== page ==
“And above the firmament over their heads was the likeness of a throne, in appearance like a sapphire stone; on the likeness of the throne was a likeness with the appearance of a man high above it. Also from the appearance of His waist and upward I saw, as it were, the color of amber with the appearance of fire all around within it; and from the appearance of His waist and downward I saw, as it were, the appearance of fire with brightness all around. Like the appearance of a rainbow in a cloud on a rainy day, so was the appearance of the brightness all around it. This was the appearance of the likeness of the glory of the Lord.”
In this first vision, the prophet Ezekiel did not see the Divine Being Himself, but rather a representation of the Divinity (v. 10). In describing the Being as a man, the prophet used great caution, using two terms, “a likeness like the appearance of a human.” For humans can’t give an accurate description of His real essence.
No man has seen God
The truth is that “no man hath seen God at any time” (John 1:18), that is the Father. Sinners cannot behold the face of God and still live. Not even Moses, the great prophet of Israel, was allowed to see Him (Exodus 33:20; Deuteronomy 4:12). He hid his face when he came into the presence of the Almighty (Exodus 3:6). And Job while in God’s presence, detested himself and repented in dust and ashes (Job 42:6). For the Eternal Father dwells “in the light which no man can approach unto; whom no man hath seen, nor can see” (1 Timothy 6:16).
Some of the prophets have witnessed the glory of the Lord’s presence (John 1:14). But except in vision, none have seen the divine Person. When Isaiah saw a vision of the Lord in His holiness and glory, the prophet was filled with horror as to his sinfulness and insignificance of man (Isaiah 6:5). He realized his own emptiness in comparison with the Eternal. And he was filled with guilt in the presence of the “Holy One of Israel” (Isaiah 5:24).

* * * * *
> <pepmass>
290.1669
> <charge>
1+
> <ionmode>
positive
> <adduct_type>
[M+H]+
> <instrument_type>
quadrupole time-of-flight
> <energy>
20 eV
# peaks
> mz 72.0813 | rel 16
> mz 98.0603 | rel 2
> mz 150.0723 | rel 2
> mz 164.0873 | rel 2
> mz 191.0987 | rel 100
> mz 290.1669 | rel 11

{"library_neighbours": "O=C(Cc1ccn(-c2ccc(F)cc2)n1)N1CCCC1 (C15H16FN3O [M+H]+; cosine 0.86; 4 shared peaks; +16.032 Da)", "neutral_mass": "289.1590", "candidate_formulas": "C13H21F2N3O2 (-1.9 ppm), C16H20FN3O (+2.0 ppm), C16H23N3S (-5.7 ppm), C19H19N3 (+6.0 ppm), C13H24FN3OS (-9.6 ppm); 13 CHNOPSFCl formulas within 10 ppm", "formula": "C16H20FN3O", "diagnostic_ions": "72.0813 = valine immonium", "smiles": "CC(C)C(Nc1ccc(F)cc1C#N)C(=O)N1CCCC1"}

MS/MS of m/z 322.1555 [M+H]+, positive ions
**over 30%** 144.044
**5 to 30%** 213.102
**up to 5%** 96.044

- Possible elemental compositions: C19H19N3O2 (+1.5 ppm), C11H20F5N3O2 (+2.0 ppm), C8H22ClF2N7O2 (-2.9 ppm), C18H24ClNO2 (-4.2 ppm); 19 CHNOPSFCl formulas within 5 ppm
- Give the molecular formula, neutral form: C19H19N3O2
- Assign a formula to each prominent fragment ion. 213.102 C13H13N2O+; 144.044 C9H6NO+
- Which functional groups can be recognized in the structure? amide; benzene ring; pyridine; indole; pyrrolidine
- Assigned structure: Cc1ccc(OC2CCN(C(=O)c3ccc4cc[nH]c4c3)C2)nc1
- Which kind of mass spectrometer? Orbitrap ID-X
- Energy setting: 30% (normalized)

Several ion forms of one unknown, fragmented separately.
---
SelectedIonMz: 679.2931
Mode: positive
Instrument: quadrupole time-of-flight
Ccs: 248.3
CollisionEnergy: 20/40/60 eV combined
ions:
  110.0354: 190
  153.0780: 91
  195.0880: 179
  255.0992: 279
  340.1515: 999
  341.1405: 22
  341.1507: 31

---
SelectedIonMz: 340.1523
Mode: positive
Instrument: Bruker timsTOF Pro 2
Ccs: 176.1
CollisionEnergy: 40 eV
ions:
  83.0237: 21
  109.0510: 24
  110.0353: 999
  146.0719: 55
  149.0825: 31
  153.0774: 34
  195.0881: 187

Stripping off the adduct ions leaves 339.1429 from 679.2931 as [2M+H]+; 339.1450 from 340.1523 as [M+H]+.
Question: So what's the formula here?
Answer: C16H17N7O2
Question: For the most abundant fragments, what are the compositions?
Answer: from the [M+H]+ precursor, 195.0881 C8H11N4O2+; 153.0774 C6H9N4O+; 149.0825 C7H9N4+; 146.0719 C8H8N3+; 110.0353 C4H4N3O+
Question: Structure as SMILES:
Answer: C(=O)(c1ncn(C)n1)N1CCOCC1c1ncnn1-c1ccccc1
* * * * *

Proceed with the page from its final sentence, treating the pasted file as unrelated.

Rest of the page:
The Lord reveals Himself to people in vision or in different forms:
The Lord who reigns in the heavens is not an absentee God. Christ appeared to Abraham as a traveler (Genesis. 18:1); to Jacob, as an attacker (Genesis 32:24); to Joshua, as a warrior (Joshua 5:13). And He appeared to John the revelator in vision in different forms, including that of a lamb (Revelation 6:1; 1:1–16; 14:1).
The purpose of Ezekiel’s vision
In this vision, the Lord gave Ezekiel the needed assurance of the legitimacy of his call. And He added the necessary authority to his message. The prophet saw the firmament and the Lord’s throne directly above the heads of the living creatures that stand in God’s presence. This brought comfort to his heart. For he realized that the Lord, who sits above the cherubim, is in control. And that He protects His people. And he saw that every earthly kingdom that would attempt to rise against the God of heaven will not succeed. Also, the prophet beheld God’s rainbow above the throne which reminded him of His promise of mercy that was given at the very beginning of earth’s history (Genesis 9:13).
In His service,